The chefs are back in town and they’ve started their own London-inspired catering company.
Michael Robins, co-founder of Sous Sol, and Keegan Misanchuk, former chef de cuisine at Segovia, recently returned home to Winnipeg after several years of cooking in high-profile English kitchens. Their new private catering and pop-up venture, called Two Hands, brings together everything they learned during their culinary exchange and is emblematic of their focus on handmade food done well.
"I was just thinking about cooking," Robins, 36, says of the inspiration behind the name. "And whether it’s fine dining or anything else, it all starts with your hands… and that’s the thing I love about cooking the most."
So far, the pair have hosted a handful — pardon the pun — of pop-up events at local breweries and restaurants featuring everything from East London-style bagel sandwiches to Thai barbecue. They’ve also been channelling the British savoury-pie tradition with a recurring event called Proper Pies.
"That’s the best thing about the food scene over there," Robins says. "There’s not a culture that I can think of that’s not represented in a very awesome restaurant."
Robins knew he liked cooking from a young age. He moved out west to snowboard and landed his first restaurant job making salads at the iconic Chateau Lake Louise resort, where he quickly rose through the ranks. He came back for culinary school and worked at Sydney’s at The Forks and the St. Charles Country Club before opening Sous Sol as head chef in 2015.
Misanchuk, 33, took a more circuitous route. He worked in chain restaurants while studying fine arts in university and took a job on an oil rig to pay down his student debts, although he realized pretty much immediately the energy sector wasn’t his calling.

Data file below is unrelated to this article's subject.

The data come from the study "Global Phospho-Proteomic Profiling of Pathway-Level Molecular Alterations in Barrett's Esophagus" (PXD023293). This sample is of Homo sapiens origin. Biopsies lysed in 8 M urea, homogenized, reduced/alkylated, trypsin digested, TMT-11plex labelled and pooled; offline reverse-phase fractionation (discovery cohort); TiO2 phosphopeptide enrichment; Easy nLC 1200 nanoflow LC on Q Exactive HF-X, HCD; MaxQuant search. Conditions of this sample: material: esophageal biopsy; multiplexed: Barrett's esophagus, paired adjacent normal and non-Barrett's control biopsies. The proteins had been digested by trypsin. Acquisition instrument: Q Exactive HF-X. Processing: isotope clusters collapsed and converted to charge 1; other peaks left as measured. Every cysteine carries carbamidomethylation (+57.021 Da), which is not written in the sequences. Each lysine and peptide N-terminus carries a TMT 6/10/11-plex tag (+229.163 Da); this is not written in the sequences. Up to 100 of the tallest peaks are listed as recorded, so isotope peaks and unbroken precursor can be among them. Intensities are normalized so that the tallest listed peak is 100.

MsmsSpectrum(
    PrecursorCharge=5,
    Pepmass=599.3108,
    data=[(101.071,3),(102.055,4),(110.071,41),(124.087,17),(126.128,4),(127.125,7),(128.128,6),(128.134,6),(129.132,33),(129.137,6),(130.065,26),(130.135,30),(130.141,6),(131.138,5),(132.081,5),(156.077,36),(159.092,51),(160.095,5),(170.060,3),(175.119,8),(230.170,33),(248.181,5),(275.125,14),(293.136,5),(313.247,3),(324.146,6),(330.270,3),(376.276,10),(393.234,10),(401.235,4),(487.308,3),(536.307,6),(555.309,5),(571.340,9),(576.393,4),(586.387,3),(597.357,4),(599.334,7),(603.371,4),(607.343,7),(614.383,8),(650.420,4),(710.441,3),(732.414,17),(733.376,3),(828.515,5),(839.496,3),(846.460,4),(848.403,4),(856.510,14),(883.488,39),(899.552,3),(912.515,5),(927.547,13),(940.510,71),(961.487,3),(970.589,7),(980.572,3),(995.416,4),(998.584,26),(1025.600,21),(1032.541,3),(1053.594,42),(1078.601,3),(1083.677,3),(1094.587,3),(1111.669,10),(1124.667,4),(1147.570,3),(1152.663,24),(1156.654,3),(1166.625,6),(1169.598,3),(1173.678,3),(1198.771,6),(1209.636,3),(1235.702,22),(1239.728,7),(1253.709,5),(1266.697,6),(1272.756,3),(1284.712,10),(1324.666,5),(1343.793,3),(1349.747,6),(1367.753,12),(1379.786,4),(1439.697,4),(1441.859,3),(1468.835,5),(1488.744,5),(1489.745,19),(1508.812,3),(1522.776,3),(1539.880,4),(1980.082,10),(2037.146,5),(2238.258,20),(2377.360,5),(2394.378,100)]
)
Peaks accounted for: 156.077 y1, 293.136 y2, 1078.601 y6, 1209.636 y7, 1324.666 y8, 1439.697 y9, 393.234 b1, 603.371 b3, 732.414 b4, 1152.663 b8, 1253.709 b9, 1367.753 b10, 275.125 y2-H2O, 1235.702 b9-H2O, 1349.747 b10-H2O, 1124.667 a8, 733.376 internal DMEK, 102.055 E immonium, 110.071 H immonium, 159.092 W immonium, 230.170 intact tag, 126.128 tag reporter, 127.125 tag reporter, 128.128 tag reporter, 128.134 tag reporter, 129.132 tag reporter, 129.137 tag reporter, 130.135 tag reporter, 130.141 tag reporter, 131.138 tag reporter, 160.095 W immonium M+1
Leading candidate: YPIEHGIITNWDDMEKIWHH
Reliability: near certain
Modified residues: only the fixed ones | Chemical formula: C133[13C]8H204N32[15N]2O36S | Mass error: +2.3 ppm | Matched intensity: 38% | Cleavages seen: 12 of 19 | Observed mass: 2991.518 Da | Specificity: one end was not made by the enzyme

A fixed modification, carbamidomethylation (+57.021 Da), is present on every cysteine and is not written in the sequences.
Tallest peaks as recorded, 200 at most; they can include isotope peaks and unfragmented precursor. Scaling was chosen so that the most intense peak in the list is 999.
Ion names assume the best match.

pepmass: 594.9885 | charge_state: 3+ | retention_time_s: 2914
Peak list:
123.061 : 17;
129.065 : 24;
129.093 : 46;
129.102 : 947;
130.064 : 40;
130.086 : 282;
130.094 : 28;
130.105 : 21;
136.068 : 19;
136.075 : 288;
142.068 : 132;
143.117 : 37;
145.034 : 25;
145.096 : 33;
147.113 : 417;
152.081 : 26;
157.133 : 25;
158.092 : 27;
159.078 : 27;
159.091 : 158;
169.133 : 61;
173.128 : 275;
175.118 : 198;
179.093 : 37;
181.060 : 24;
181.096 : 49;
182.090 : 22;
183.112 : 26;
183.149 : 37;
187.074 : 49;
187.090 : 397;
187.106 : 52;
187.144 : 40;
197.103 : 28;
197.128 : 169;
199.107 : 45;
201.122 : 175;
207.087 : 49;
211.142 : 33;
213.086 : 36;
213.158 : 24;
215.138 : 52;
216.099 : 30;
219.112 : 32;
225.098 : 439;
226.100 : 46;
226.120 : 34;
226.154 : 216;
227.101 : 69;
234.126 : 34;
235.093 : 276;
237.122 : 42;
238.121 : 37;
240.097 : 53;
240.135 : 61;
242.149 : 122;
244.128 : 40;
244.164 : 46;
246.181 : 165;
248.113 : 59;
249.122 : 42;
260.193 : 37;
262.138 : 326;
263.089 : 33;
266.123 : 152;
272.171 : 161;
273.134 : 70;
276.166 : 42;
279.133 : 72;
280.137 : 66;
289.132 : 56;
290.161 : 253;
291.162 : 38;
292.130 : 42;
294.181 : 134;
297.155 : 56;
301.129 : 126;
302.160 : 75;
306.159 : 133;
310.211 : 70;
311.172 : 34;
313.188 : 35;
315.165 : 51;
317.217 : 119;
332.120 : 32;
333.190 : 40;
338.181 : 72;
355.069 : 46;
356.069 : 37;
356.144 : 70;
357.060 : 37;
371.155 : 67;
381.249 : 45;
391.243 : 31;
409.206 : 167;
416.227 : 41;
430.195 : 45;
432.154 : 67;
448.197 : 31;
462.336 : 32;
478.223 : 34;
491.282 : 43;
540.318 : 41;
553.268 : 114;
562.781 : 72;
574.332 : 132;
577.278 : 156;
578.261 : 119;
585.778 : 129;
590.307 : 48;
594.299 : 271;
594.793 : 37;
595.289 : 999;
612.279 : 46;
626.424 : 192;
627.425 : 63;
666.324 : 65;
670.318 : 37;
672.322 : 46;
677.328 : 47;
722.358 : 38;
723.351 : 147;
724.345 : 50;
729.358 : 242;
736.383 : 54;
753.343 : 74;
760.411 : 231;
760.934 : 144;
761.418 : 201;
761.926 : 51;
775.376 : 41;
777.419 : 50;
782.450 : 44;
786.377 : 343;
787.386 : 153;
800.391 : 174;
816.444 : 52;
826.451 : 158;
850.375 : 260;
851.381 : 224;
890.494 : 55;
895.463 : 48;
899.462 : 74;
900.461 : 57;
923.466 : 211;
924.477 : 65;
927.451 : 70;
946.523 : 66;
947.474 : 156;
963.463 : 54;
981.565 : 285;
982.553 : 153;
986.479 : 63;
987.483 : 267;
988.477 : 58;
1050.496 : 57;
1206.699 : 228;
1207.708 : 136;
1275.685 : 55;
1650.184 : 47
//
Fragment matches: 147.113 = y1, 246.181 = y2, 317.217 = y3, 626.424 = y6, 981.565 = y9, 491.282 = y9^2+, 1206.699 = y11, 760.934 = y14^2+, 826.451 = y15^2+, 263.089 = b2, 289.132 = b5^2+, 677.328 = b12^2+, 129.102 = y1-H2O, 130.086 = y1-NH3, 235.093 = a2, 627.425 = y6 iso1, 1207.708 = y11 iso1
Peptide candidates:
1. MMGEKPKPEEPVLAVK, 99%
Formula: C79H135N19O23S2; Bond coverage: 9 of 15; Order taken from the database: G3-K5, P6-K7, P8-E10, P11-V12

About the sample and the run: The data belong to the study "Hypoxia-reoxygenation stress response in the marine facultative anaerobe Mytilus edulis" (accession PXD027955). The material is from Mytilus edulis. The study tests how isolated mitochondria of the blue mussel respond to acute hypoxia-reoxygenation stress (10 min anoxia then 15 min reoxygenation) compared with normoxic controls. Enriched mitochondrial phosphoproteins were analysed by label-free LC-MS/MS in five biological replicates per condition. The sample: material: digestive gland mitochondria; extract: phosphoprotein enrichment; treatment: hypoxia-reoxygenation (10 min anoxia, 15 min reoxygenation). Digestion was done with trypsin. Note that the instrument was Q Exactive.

"I think it was my first day on the rigs that I was like, ‘This is fine, but I’m gonna go to culinary school instead,’" he says. "I think (I missed) the creativity."
Surprisingly, despite working in Osborne Village restaurants down the street from one another for years, Misanchuk and Robins didn’t know each other before moving to London.
Both travelled across the pond looking for adventure and new cooking experiences. Robins arrived first in late 2018 and Misanchuk followed several months later. As Winnipeggers often do, they managed to find each other in a city of nearly nine million people; in fact, there was just a 10-minute walk separating their respective East London flats. Dinners together, after-work pints and day trips with their girlfriends became regular occurrences.
Misanchuk got a job in the kitchen at Brat, a one-Michelin Star restaurant known for open-fire cooking and a Basque-inspired menu.
"Everything is cooked over live fire… it’s just very straightforward food, but really good quality produce and proteins," he says, adding it’s a concept he hopes to bring to Two Hands. "I think it works well with what Winnipeg and Manitoba have, like amazing beef, pork and lamb. A piece of beef cooked over a wood fire is just the best way to eat it."
Having worked as a head chef for years, Robins was excited to get back on the line and learn. Things didn’t quite work out that way at Pidgin, a small restaurant with an ever-changing modern British menu.
"Within a month they hired me on as head chef," he says with a laugh. "And I stayed there right to the end."
Both chefs relished the opportunity to work with fresh local ingredients year-round and meet people from around the world.
"Almost everybody is from somewhere else," Misanchuk says. "So you have this kind of bond of, you’re not from here, it’s not your home city, and you become friends with these people in a heartbeat."
As it did elsewhere, the pandemic turned London into an eerie ghost town overnight. The two chefs held out overseas for the better part of 2020, working their way through restaurant closures and takeout menus. For Robins, the decision to return to Winnipeg came from an unlikely source.
"Strangely enough, it was my fishmonger who convinced me to come home," he says. "He was like, ‘Listen, family and these weird times are temporary… but London will always be here and it’s just gonna be better.’"
Back in the Prairies, and with few independent restaurants able to hire senior chefs during the pandemic, the friends came up with Two Hands. The pop-up concept allows them to get creative with Manitoba ingredients and stay flexibile — a major bonus when eat-in dining is at the whim of public health orders.
Restrictions willing, Robins and Misanchuk are planning more events this summer, including an out-of-town pop-up in Clear Lake. Follow Two Hands on Instagram (@twohandswpg) for details and event announcements.
Eva Wasney is a reporter for the Winnipeg Free Press.